"When you consider how competitive the Southeastern Conference as a whole has been in all sports, it's a complete honor to be named SEC Male Athlete of the Year," Davis said. "The SEC has produced a lot of great student-athletes, and I feel blessed to have had the opportunity to be a part of such an elite class."
For both the male and female award, each of the SEC's 12 schools submit one nominee. Davis was chosen from a group that included Trent Richardson, Alabama (football); Morris Claiborne, LSU (football); Alex Yarbrough, Ole Miss (baseball); Chris Stratton, Mississippi State (baseball); Melvin Ingram, South Carolina (football) and John Jenkins, Vanderbilt (basketball). A'dia Mathies (women's basketball) was UK's nominee for Female Athlete of the Year.
"We are extremely excited that a University of Kentucky Wildcat has been named SEC Male Athlete of the Year," Kentucky Athletics Director Mitch Barnhart said. "Anthony had an incredible year and is very deserving. He led our program both on the floor and off the floor. He exemplified the competitive spirit indicative of this award. This is only the sixth time a Kentucky Wildcat has won this award and we are very happy for Anthony and his family."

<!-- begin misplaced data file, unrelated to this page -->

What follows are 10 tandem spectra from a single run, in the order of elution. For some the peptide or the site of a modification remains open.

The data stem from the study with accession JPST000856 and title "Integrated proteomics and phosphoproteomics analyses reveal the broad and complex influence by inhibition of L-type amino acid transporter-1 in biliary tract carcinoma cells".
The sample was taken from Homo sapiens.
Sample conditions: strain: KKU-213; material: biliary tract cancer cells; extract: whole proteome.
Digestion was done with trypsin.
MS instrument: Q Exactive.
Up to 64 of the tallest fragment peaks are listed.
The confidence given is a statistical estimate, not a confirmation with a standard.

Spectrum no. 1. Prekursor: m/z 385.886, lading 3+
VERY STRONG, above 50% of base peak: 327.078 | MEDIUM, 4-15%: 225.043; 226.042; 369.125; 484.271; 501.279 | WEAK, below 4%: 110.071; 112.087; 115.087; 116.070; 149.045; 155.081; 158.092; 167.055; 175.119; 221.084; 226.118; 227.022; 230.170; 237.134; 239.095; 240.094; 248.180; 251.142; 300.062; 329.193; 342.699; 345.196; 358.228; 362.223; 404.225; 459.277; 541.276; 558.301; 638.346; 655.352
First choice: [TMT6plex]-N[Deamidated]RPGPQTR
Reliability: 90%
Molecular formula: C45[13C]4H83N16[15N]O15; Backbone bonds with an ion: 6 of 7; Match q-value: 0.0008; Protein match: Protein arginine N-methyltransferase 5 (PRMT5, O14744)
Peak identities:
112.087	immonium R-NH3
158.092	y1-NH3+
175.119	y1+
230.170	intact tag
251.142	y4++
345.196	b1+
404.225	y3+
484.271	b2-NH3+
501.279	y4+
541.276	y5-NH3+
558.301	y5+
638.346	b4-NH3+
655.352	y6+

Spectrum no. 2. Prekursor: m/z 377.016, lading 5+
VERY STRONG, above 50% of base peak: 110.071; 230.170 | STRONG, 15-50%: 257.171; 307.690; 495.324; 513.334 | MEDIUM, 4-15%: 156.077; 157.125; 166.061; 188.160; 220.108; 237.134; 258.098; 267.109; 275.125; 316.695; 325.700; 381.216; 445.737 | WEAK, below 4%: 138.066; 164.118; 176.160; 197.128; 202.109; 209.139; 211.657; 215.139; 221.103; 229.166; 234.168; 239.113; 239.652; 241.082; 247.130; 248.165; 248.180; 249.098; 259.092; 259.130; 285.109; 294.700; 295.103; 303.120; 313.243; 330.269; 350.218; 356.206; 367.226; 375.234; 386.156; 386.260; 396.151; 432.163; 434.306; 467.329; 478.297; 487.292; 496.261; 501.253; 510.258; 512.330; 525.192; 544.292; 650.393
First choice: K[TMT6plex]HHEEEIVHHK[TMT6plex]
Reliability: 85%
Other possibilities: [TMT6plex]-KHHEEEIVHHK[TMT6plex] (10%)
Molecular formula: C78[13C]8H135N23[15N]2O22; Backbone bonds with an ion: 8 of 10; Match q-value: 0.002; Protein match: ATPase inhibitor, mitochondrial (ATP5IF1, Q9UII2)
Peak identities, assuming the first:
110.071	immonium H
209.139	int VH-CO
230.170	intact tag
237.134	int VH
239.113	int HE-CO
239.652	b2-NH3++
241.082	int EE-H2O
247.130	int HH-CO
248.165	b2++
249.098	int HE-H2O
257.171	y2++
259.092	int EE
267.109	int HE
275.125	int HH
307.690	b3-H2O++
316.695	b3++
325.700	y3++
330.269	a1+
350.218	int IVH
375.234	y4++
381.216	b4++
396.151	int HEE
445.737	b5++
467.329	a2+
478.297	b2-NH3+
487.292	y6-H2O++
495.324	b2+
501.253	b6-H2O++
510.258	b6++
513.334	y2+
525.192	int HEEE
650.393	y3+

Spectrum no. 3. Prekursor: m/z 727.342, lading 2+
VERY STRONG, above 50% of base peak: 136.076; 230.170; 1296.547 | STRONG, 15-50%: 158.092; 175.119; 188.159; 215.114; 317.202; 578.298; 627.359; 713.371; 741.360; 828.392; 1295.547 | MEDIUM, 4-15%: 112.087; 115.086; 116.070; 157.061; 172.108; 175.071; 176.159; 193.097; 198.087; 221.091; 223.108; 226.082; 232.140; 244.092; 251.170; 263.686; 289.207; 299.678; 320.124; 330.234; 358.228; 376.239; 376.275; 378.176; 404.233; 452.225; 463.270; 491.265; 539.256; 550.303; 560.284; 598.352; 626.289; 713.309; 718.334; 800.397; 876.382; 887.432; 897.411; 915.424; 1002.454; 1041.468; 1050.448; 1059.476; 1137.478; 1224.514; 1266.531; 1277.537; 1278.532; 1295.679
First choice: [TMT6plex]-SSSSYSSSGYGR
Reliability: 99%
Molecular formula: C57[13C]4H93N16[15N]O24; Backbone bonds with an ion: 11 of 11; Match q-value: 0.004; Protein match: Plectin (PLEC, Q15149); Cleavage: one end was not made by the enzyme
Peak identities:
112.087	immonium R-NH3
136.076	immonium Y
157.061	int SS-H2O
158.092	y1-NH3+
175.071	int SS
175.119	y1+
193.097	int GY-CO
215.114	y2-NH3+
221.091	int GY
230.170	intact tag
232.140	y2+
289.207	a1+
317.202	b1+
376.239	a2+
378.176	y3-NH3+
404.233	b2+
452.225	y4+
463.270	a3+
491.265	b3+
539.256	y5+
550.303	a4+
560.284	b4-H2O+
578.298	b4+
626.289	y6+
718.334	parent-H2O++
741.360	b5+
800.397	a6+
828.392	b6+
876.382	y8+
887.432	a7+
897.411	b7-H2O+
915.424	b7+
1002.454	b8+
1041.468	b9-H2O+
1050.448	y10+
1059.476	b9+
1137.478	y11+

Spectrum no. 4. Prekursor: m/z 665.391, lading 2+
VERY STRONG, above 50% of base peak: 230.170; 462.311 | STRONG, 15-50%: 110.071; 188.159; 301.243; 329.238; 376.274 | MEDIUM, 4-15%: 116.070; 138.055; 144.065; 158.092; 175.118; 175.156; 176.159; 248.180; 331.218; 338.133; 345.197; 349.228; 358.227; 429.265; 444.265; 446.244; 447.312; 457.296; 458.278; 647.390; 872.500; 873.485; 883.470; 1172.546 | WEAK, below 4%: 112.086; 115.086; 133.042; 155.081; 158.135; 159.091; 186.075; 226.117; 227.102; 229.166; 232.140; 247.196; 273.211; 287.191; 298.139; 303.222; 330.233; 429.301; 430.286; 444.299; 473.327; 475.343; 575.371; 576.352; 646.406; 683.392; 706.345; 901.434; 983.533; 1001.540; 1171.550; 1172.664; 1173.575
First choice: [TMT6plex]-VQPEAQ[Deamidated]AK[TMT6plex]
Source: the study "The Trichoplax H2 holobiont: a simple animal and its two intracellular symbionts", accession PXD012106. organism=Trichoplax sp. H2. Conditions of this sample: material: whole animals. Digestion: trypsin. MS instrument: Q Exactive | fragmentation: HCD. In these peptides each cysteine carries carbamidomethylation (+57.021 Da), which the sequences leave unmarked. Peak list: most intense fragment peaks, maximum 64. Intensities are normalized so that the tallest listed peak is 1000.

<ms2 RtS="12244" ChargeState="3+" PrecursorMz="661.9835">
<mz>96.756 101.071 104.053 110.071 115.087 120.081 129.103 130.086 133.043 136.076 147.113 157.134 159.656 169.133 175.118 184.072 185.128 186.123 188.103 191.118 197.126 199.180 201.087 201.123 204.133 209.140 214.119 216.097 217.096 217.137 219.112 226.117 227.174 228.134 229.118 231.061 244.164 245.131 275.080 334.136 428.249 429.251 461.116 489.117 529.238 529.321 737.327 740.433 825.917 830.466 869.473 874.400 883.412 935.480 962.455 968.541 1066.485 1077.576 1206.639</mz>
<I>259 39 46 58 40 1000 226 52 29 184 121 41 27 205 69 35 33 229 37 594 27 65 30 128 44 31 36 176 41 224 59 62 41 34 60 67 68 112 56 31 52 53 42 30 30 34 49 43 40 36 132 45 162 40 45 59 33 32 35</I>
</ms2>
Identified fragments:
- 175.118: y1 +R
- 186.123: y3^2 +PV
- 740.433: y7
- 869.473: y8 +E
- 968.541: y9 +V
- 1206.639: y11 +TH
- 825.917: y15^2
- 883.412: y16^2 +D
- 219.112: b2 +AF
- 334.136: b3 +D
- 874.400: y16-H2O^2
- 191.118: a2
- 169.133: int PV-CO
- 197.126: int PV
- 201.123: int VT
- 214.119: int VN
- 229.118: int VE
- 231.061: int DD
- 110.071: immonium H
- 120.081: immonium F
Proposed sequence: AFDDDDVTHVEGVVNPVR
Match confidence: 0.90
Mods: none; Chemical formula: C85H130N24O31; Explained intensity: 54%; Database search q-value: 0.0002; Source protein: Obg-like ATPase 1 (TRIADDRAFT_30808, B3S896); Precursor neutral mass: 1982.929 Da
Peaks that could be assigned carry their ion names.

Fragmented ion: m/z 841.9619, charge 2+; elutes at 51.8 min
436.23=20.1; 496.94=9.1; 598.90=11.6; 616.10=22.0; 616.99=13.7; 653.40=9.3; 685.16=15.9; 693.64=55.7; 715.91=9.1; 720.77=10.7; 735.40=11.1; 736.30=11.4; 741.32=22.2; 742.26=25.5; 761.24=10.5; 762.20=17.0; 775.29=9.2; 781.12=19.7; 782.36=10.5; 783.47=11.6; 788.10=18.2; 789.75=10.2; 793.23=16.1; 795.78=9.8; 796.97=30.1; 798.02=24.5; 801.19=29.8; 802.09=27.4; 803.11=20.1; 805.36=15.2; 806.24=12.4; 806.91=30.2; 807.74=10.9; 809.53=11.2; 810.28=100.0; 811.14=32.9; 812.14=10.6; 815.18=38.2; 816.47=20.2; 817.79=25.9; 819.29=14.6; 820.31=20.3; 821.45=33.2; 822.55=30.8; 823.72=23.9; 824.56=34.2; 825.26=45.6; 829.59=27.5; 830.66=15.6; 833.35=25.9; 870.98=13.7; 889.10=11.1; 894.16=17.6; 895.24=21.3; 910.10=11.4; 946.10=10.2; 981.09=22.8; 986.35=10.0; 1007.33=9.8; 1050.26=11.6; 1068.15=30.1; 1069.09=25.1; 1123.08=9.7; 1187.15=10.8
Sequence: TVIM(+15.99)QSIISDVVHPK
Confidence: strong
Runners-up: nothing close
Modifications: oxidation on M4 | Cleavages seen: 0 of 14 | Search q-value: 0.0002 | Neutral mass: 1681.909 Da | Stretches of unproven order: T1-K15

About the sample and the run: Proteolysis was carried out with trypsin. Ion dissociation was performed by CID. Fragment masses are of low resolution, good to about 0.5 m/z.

Davis is the sixfth Wildcat overall to win the award since its inception in 1976 and the first since Tim Couch (football) in 1999.The other four winners are Jenny Hansen (1994 - gymnastics), Jamal Mashburn (1993 - men's basketball), Kyle Macy (1979 - men's basketball) and Jack Givens (1978 - men's basketball).
"I'm so proud of Anthony," Calipari said. "To become the Male Athlete of the Year in the greatest conference in the country is truly a remarkable achievement. Anthony did it by becoming the ultimate team player. He deferred to his teammates, put the team before himself and dedicated himself to becoming the best player in the country. I couldn't be happier for Anthony, and I'm looking forward to watching him achieve even greater things at the NBA level."